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Written By

Katherine Kokkonen

College

College of Science and Engineering

Publish Date

10 May 2019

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Joining forces for the future

Nobody likes to be scolded for doing what they think is the best for their families and communities.

When earnest conservationists talk about the need to save the environment in developing countries, it can cause poverty-stricken people to raise their defences. But what if instead of being on opposing sides, communities and campaigners joined forces for smarter development?

If a journey starts with a single step, then a metropolis begins with a lone road.

Once a strip is cleared in a forest and a road is formed, it becomes the backbone for further development. One road leads to another road, which leads to more traffic, then buildings, powerlines and further infrastructure.

The explosion of roads in the 21st century has had devastating effects on the environment, including increases in habitat fragmentation, poaching and illegal logging. JCU’s Distinguished Professor Bill Laurance says we should not underestimate the transformative nature of roads.

“People typically think of environmental threats as megacities, factories and coal plants, but they all begin with a road,” Bill says. “Socially, economically, environmentally — roads change everything.”

Bill is part of Global Road Map, an alliance of environmental scientists, geographers, planners and agricultural specialists who want to see better planning for roads. View their video below to discover more about how roads impact the environment and societies in developing countries.

Knowing the effects of roads is one thing; changing the way people think about them is another. At least 25 million kilometres of new roads are expected worldwide by 2050, and about 90 per cent of all road construction occurs in developing nations. Bill and his team study the effects of roads on the most biologically rich and environmentally important areas of the world — the tropical and subtropical forests. Their work spans Asia-Pacific, Africa and Latin America. If a new road is seen as a way out of poverty, how do you convince people not to build it?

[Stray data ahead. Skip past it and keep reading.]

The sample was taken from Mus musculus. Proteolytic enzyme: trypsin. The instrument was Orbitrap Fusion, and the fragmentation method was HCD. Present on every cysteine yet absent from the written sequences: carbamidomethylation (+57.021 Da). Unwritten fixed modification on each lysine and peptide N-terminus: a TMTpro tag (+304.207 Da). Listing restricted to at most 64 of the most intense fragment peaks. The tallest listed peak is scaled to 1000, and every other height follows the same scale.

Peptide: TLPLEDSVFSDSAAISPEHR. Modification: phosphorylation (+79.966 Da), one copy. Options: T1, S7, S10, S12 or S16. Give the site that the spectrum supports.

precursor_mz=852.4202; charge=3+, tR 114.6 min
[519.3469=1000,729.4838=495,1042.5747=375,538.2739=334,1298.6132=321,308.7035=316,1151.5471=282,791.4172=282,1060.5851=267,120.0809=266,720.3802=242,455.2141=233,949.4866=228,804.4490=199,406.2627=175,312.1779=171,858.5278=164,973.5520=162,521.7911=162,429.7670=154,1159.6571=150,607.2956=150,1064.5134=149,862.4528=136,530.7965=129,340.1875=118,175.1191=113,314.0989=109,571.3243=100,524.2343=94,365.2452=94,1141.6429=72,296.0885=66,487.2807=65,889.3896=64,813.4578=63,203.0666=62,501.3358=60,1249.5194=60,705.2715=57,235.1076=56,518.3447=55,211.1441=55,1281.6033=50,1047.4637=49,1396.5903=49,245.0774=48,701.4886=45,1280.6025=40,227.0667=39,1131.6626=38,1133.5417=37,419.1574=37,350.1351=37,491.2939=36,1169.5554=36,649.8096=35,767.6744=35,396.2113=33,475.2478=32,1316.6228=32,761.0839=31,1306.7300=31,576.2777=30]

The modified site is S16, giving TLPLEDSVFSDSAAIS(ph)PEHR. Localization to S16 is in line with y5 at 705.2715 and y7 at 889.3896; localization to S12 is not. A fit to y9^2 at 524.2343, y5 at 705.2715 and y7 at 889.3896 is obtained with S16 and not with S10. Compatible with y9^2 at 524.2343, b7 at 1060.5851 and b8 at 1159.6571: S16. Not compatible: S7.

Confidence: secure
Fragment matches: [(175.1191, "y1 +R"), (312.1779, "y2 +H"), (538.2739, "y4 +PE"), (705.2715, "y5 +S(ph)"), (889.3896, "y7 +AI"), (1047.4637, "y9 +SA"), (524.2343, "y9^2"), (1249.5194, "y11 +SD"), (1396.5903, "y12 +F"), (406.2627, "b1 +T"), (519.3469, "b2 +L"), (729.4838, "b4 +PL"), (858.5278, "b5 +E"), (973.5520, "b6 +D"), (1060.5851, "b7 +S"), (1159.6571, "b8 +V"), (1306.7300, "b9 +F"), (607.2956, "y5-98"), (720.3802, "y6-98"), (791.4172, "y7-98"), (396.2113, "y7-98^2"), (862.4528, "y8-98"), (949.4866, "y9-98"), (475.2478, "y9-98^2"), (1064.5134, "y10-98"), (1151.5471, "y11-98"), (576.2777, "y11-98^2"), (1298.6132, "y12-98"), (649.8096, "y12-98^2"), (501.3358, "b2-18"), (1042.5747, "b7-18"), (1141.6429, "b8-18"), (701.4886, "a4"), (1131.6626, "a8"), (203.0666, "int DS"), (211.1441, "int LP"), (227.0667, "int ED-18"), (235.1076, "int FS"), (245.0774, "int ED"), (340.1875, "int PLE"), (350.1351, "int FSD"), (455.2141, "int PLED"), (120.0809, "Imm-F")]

“We would never say we are anti-development,” Bill says. “What we are is pro-smart development.”

Promoting smart development

To promote smart development, Bill and his team investigate why a road is being built.

This involves analysing the social, economic and political forces driving the expansion of roads and other infrastructure. Bill says the team’s rounded approach and collaborative method is paying off.

“We have been very successful in engaging with governments, academic institutions, research bodies and the general public in helping to steer and inform public dialogue and debate,” he says. “We feel it is important to have an impact in the political and public realms about what’s happening and why it’s happening. Developing nations desperately need economic and social development and what needs to be considered is how to make better and smarter decisions.”

As well as acknowledging the potential benefits of roads, Bill says there needs to be awareness about possible risks. Developing nations have limited resources for building infrastructure networks, meaning that investments must have positive outcomes.